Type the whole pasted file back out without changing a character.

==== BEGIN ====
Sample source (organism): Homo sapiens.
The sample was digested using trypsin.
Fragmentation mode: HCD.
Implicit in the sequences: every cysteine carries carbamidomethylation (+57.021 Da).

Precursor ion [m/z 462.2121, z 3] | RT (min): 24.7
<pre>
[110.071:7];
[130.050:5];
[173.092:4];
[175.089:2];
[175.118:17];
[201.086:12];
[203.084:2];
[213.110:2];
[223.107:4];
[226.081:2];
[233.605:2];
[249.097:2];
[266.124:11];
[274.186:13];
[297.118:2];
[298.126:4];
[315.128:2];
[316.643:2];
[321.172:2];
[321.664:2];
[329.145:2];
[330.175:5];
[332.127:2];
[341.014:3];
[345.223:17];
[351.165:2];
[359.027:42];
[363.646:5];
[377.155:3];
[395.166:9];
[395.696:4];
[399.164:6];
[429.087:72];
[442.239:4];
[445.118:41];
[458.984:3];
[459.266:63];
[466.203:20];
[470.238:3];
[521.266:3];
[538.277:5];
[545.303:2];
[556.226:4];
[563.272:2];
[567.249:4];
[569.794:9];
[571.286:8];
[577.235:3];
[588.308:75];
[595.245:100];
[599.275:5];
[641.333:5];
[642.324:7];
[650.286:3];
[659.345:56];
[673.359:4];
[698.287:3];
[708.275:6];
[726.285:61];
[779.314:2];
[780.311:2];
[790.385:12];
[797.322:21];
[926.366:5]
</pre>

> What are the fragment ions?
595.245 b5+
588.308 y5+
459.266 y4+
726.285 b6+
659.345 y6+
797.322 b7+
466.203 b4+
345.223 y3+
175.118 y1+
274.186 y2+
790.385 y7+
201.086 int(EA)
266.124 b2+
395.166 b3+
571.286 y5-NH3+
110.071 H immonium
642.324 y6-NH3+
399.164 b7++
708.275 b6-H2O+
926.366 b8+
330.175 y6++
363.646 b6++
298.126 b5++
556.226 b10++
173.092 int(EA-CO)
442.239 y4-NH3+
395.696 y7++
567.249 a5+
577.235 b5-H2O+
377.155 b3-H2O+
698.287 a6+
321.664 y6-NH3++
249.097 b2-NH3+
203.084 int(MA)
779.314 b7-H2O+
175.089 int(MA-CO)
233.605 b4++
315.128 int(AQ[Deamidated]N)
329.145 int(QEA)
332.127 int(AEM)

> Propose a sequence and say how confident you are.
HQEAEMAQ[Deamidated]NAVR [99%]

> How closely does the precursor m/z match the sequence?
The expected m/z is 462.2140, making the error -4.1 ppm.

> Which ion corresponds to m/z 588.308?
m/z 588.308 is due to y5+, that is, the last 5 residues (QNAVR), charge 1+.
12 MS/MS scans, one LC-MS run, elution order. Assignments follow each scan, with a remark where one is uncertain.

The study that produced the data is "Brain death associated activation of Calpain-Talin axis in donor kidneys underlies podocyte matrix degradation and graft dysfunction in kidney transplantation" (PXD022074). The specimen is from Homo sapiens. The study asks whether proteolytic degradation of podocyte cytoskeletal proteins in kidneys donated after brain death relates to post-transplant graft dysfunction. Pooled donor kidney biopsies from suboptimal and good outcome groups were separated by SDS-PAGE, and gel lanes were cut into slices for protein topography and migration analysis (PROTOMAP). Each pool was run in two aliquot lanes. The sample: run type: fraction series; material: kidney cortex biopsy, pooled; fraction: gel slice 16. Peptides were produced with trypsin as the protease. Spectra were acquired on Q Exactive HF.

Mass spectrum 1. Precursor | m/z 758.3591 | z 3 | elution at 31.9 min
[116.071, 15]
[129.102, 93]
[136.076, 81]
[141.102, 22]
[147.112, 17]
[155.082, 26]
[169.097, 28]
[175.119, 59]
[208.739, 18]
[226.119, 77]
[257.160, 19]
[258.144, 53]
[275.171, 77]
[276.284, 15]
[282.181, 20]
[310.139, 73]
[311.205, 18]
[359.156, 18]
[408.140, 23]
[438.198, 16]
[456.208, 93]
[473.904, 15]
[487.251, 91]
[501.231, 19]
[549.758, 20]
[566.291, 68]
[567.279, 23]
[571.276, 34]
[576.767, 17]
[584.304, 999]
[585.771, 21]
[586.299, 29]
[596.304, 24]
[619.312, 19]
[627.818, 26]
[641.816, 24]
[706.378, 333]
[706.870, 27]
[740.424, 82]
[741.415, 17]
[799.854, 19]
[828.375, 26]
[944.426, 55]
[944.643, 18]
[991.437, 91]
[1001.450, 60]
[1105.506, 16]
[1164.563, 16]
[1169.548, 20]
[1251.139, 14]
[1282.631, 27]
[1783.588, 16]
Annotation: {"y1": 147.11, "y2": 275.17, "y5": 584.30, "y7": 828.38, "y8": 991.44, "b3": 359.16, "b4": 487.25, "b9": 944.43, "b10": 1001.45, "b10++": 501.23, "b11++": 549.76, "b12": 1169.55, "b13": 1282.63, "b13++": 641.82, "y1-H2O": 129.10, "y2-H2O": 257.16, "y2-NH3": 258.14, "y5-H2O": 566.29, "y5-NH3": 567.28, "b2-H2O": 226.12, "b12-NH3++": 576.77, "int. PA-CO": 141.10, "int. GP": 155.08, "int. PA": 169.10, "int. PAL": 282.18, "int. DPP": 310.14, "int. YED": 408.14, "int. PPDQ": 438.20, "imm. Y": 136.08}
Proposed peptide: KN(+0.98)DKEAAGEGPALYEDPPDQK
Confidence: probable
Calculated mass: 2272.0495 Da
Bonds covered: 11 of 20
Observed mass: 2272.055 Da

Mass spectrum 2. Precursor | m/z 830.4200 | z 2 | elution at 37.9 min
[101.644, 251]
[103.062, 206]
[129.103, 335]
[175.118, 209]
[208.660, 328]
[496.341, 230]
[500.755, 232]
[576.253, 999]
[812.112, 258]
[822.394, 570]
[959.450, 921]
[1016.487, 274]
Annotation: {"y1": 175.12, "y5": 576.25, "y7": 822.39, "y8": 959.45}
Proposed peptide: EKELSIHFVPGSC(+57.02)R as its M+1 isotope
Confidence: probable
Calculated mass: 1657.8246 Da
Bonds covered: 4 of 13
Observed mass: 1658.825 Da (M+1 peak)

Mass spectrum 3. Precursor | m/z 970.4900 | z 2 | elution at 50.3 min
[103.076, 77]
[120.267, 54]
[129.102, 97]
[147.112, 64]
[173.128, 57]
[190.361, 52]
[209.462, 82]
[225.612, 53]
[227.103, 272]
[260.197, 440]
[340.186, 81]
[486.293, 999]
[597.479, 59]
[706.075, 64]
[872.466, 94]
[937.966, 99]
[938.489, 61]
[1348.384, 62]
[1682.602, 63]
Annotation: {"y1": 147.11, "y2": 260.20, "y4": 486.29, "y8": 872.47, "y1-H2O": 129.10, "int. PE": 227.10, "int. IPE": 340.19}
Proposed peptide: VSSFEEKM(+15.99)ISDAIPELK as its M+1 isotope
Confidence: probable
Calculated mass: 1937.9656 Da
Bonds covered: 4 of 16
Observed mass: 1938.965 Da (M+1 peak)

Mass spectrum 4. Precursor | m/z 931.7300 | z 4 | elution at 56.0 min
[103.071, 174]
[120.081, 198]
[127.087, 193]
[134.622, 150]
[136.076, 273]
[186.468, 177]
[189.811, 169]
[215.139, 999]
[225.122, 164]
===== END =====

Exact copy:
Sample source (organism): Homo sapiens.
The sample was digested using trypsin.
Fragmentation mode: HCD.
Implicit in the sequences: every cysteine carries carbamidomethylation (+57.021 Da).

Precursor ion [m/z 462.2121, z 3] | RT (min): 24.7
<pre>
[110.071:7];
[130.050:5];
[173.092:4];
[175.089:2];
[175.118:17];
[201.086:12];
[203.084:2];
[213.110:2];
[223.107:4];
[226.081:2];
[233.605:2];
[249.097:2];
[266.124:11];
[274.186:13];
[297.118:2];
[298.126:4];
[315.128:2];
[316.643:2];
[321.172:2];
[321.664:2];
[329.145:2];
[330.175:5];
[332.127:2];
[341.014:3];
[345.223:17];
[351.165:2];
[359.027:42];
[363.646:5];
[377.155:3];
[395.166:9];
[395.696:4];
[399.164:6];
[429.087:72];
[442.239:4];
[445.118:41];
[458.984:3];
[459.266:63];
[466.203:20];
[470.238:3];
[521.266:3];
[538.277:5];
[545.303:2];
[556.226:4];
[563.272:2];
[567.249:4];
[569.794:9];
[571.286:8];
[577.235:3];
[588.308:75];
[595.245:100];
[599.275:5];
[641.333:5];
[642.324:7];
[650.286:3];
[659.345:56];
[673.359:4];
[698.287:3];
[708.275:6];
[726.285:61];
[779.314:2];
[780.311:2];
[790.385:12];
[797.322:21];
[926.366:5]
</pre>

> What are the fragment ions?
595.245 b5+
588.308 y5+
459.266 y4+
726.285 b6+
659.345 y6+
797.322 b7+
466.203 b4+
345.223 y3+
175.118 y1+
274.186 y2+
790.385 y7+
201.086 int(EA)
266.124 b2+
395.166 b3+
571.286 y5-NH3+
110.071 H immonium
642.324 y6-NH3+
399.164 b7++
708.275 b6-H2O+
926.366 b8+
330.175 y6++
363.646 b6++
298.126 b5++
556.226 b10++
173.092 int(EA-CO)
442.239 y4-NH3+
395.696 y7++
567.249 a5+
577.235 b5-H2O+
377.155 b3-H2O+
698.287 a6+
321.664 y6-NH3++
249.097 b2-NH3+
203.084 int(MA)
779.314 b7-H2O+
175.089 int(MA-CO)
233.605 b4++
315.128 int(AQ[Deamidated]N)
329.145 int(QEA)
332.127 int(AEM)

> Propose a sequence and say how confident you are.
HQEAEMAQ[Deamidated]NAVR [99%]

> How closely does the precursor m/z match the sequence?
The expected m/z is 462.2140, making the error -4.1 ppm.

> Which ion corresponds to m/z 588.308?
m/z 588.308 is due to y5+, that is, the last 5 residues (QNAVR), charge 1+.
12 MS/MS scans, one LC-MS run, elution order. Assignments follow each scan, with a remark where one is uncertain.

The study that produced the data is "Brain death associated activation of Calpain-Talin axis in donor kidneys underlies podocyte matrix degradation and graft dysfunction in kidney transplantation" (PXD022074). The specimen is from Homo sapiens. The study asks whether proteolytic degradation of podocyte cytoskeletal proteins in kidneys donated after brain death relates to post-transplant graft dysfunction. Pooled donor kidney biopsies from suboptimal and good outcome groups were separated by SDS-PAGE, and gel lanes were cut into slices for protein topography and migration analysis (PROTOMAP). Each pool was run in two aliquot lanes. The sample: run type: fraction series; material: kidney cortex biopsy, pooled; fraction: gel slice 16. Peptides were produced with trypsin as the protease. Spectra were acquired on Q Exactive HF.

Mass spectrum 1. Precursor | m/z 758.3591 | z 3 | elution at 31.9 min
[116.071, 15]
[129.102, 93]
[136.076, 81]
[141.102, 22]
[147.112, 17]
[155.082, 26]
[169.097, 28]
[175.119, 59]
[208.739, 18]
[226.119, 77]
[257.160, 19]
[258.144, 53]
[275.171, 77]
[276.284, 15]
[282.181, 20]
[310.139, 73]
[311.205, 18]
[359.156, 18]
[408.140, 23]
[438.198, 16]
[456.208, 93]
[473.904, 15]
[487.251, 91]
[501.231, 19]
[549.758, 20]
[566.291, 68]
[567.279, 23]
[571.276, 34]
[576.767, 17]
[584.304, 999]
[585.771, 21]
[586.299, 29]
[596.304, 24]
[619.312, 19]
[627.818, 26]
[641.816, 24]
[706.378, 333]
[706.870, 27]
[740.424, 82]
[741.415, 17]
[799.854, 19]
[828.375, 26]
[944.426, 55]
[944.643, 18]
[991.437, 91]
[1001.450, 60]
[1105.506, 16]
[1164.563, 16]
[1169.548, 20]
[1251.139, 14]
[1282.631, 27]
[1783.588, 16]
Annotation: {"y1": 147.11, "y2": 275.17, "y5": 584.30, "y7": 828.38, "y8": 991.44, "b3": 359.16, "b4": 487.25, "b9": 944.43, "b10": 1001.45, "b10++": 501.23, "b11++": 549.76, "b12": 1169.55, "b13": 1282.63, "b13++": 641.82, "y1-H2O": 129.10, "y2-H2O": 257.16, "y2-NH3": 258.14, "y5-H2O": 566.29, "y5-NH3": 567.28, "b2-H2O": 226.12, "b12-NH3++": 576.77, "int. PA-CO": 141.10, "int. GP": 155.08, "int. PA": 169.10, "int. PAL": 282.18, "int. DPP": 310.14, "int. YED": 408.14, "int. PPDQ": 438.20, "imm. Y": 136.08}
Proposed peptide: KN(+0.98)DKEAAGEGPALYEDPPDQK
Confidence: probable
Calculated mass: 2272.0495 Da
Bonds covered: 11 of 20
Observed mass: 2272.055 Da

Mass spectrum 2. Precursor | m/z 830.4200 | z 2 | elution at 37.9 min
[101.644, 251]
[103.062, 206]
[129.103, 335]
[175.118, 209]
[208.660, 328]
[496.341, 230]
[500.755, 232]
[576.253, 999]
[812.112, 258]
[822.394, 570]
[959.450, 921]
[1016.487, 274]
Annotation: {"y1": 175.12, "y5": 576.25, "y7": 822.39, "y8": 959.45}
Proposed peptide: EKELSIHFVPGSC(+57.02)R as its M+1 isotope
Confidence: probable
Calculated mass: 1657.8246 Da
Bonds covered: 4 of 13
Observed mass: 1658.825 Da (M+1 peak)

Mass spectrum 3. Precursor | m/z 970.4900 | z 2 | elution at 50.3 min
[103.076, 77]
[120.267, 54]
[129.102, 97]
[147.112, 64]
[173.128, 57]
[190.361, 52]
[209.462, 82]
[225.612, 53]
[227.103, 272]
[260.197, 440]
[340.186, 81]
[486.293, 999]
[597.479, 59]
[706.075, 64]
[872.466, 94]
[937.966, 99]
[938.489, 61]
[1348.384, 62]
[1682.602, 63]
Annotation: {"y1": 147.11, "y2": 260.20, "y4": 486.29, "y8": 872.47, "y1-H2O": 129.10, "int. PE": 227.10, "int. IPE": 340.19}
Proposed peptide: VSSFEEKM(+15.99)ISDAIPELK as its M+1 isotope
Confidence: probable
Calculated mass: 1937.9656 Da
Bonds covered: 4 of 16
Observed mass: 1938.965 Da (M+1 peak)

Mass spectrum 4. Precursor | m/z 931.7300 | z 4 | elution at 56.0 min
[103.071, 174]
[120.081, 198]
[127.087, 193]
[134.622, 150]
[136.076, 273]
[186.468, 177]
[189.811, 169]
[215.139, 999]
[225.122, 164]